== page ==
R-MC Students, welcome to the newest section of the Yellow Jacket, where we give you inside information on Ashland’s best, worst, and most average local spots. Know of somewhere special that the student body ought to hear about? Tweet us your local favorites at @YJ_News!
If you head past the railroad tracks, past Iron Horse, past St. Anne’s Catholic Church, and keep going for a little while, you’ll stumble upon what appears to be a quaint, refurbished gas station on the side of the road. Jake’s Place is Ashland’s new burger and brunch hotspot, offering traditional southern comfort food with a down-home atmosphere to match.
Jake’s Place was constructed in 1926 as a garage and mechanic’s shop, run by an Ashland couple and their nephew, Jake Spears.
Spears inherited the building and property after the passing of his aunt and uncle and ran the shop with his wife, Rosalie, until the 1970’s, despite early ambitions to attend Randolph-Macon.
Jake and Rosalie were childless but made a tradition of making sure local children were able to attend Sunday morning church services. The couple would gather clothing donations for the children and give them a penny for the offering tray so that they wouldn’t feel left out.
It was only fitting that Wendy Yohman and her husband, current owners of the building and property, named their restaurant after the charitable local figure.
“Jake’s Place was (in the 1970’s) a place that people always felt comfortable and welcomed,” Yohman said. “This same comfort and community atmosphere is exactly what we wanted folks to feel when they visit us today.”
And Yohman’s aspirations have been realized.
“The Town of Ashland has been noth ing but supportive and excited about us cleaning up this building and continuing the tradition as Jake and Rosalie once did,” she said.
Yohman says that Jake’s Place has a leg up on local competition by having the “trifecta”: atmosphere, service, and food.
“Our atmosphere is unmatched by any other location in town; our servers do their best to make our customers feel special and our food is the freshest in town,” she said.
Jake’s Place smokes their barbecue, brisket, chicken, turkey, and meatloaf on premises and makes most food from scratch. The restaurant proudly uses local Virginia products such as Homestead
Creamery ice cream, Blanchard’s Coffee, and Sauer’s spices.
If you stumble into Jake’s Place, you’ll notice that the servers are wearing shirts that read, “Good Food, Good Meat, Good Lord, Let’s Eat.” Shirts bearing the same slogan are also available for purchase by customers.
“It is a prayer that our family has recited for years,” Yohman said. “I come from a tight-knit family with strong Christian values. I hope that our slogan reminds people to be thankful for their blessings.”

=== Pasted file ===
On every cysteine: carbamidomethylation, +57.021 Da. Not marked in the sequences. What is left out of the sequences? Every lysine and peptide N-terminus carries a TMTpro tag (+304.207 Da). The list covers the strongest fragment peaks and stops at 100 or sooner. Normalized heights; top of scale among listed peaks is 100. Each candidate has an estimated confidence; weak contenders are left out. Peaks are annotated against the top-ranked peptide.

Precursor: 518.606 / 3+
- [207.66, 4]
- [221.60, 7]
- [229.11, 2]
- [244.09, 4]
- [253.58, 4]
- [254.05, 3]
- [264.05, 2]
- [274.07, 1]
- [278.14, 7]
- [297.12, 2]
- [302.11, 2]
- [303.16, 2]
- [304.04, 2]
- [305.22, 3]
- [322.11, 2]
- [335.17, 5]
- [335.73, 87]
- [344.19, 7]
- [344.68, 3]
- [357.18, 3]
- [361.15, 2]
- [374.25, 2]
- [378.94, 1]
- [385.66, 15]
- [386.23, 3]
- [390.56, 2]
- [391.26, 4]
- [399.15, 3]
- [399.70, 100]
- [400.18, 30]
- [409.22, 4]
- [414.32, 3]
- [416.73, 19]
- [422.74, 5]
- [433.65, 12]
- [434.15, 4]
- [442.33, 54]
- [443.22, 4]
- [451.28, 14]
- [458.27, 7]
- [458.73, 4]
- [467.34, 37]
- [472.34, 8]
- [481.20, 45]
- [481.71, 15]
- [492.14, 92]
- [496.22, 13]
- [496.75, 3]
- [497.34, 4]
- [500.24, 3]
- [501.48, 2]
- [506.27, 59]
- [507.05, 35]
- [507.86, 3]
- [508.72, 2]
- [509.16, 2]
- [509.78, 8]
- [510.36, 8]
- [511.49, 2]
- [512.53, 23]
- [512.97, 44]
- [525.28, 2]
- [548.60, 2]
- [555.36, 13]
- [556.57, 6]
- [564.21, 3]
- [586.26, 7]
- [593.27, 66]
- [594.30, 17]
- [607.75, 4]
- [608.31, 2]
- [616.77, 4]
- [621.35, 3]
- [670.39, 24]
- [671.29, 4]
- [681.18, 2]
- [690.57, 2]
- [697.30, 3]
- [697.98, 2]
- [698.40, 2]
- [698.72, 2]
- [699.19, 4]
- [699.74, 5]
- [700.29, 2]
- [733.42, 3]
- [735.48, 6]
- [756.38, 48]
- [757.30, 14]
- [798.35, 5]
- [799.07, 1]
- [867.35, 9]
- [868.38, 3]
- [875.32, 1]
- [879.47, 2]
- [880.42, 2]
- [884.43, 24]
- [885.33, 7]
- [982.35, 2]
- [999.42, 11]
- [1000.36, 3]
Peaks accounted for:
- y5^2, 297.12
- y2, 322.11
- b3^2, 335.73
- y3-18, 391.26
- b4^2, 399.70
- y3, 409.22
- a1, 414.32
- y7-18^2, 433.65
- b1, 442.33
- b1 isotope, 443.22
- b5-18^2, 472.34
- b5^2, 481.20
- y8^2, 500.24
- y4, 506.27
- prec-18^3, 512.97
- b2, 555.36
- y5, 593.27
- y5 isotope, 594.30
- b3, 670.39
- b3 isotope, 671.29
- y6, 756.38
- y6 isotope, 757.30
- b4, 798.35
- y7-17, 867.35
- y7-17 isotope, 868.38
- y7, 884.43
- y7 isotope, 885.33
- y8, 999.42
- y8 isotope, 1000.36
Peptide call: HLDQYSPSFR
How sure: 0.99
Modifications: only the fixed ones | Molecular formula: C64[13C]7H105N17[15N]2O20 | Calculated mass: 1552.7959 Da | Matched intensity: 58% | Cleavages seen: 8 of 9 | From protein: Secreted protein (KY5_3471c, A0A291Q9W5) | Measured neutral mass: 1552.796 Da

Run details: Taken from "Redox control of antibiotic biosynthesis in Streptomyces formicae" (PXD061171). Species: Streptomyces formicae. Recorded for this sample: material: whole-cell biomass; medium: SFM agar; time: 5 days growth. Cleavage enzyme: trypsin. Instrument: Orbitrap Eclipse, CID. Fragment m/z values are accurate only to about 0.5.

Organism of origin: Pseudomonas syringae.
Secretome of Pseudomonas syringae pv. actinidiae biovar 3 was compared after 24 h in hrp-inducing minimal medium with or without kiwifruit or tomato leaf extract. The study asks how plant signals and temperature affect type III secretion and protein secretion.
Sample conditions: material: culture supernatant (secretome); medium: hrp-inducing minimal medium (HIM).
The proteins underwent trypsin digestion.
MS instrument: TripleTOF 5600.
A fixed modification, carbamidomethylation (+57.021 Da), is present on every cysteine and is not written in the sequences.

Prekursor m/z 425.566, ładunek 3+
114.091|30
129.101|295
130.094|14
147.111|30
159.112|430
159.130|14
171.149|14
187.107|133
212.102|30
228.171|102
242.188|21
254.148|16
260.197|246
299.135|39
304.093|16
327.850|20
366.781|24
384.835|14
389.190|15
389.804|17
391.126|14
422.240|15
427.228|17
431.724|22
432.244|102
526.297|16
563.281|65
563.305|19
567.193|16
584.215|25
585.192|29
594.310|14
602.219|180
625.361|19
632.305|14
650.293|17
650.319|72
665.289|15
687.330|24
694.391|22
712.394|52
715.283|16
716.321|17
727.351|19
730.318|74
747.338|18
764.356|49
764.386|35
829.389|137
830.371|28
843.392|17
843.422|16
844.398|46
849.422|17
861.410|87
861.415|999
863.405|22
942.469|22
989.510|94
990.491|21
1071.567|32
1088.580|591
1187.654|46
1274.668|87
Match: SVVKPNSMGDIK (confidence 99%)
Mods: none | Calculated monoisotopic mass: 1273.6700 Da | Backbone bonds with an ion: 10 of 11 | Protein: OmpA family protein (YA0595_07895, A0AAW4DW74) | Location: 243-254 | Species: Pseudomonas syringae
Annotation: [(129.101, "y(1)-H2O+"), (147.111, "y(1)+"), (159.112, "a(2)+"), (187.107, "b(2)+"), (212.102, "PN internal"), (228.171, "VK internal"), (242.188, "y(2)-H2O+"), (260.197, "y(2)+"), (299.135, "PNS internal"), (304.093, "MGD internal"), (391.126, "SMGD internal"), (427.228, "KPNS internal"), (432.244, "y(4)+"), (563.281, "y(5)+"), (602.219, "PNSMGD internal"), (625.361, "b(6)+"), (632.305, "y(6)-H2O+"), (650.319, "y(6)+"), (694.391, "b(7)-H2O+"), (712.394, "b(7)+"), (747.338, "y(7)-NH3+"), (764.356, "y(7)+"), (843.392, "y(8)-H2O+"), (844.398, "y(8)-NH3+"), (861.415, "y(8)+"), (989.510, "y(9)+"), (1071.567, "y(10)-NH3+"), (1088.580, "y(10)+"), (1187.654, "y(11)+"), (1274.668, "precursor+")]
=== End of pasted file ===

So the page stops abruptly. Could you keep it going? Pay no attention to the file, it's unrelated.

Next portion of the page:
And thankful the Ashland community has been for the presence of the typically bustling little restaurant down the street.
Students and faculty from Randolph-Macon welcome a respite from tired Ashland dining stalwarts such as Trackside and Iron Horse.
“We offer students and faculty (from R-MC) a 10% discount on Wednesday evenings. I want to build a strong relationship with the College, not only because it is good for Jake’s Place, but I believe that other merchants in town also hope to build a solid relationship with students and faculty,” Yohman said. “It is a relationship that should be valued and encouraged.
Yohman also mentioned that she is an avid Jackets fan and is present at many sporting events on campus.
Yohman’s favorite item on the menu?
“We have so many amazing things,” she said. “I love the fried green tomatoes and the seafood and grits and the brisket…. And I could go on and on. But my favorite thing is the pulled pork barbecue – it’s the best barbecue I’ve ever had!”
For me, I am a huge fan of the buttery, flaky biscuits that come with breakfast at Jake’s Place – but I haven’t tasted the Priddy Burger yet.
In accordance with the rich history and tradition oozing from the restaurant, the juicy cheeseburger is named after longtime Ashland resident Sumpter T. Priddy, Jr. and his wife, Robin. Priddy was instrumental in donating time, effort and funds in order for Jake’s Place to be reborn. He purchased the
property in July of 2012 with the ambition of seeing new life breathed into a building treasured by the Ashland community.
“Had it not been for his investments, Jake’s Place would have remained an eyesore in the community instead of the lively place it is today,” Yohman said.
-May McNeil ’16, Junior Features Editor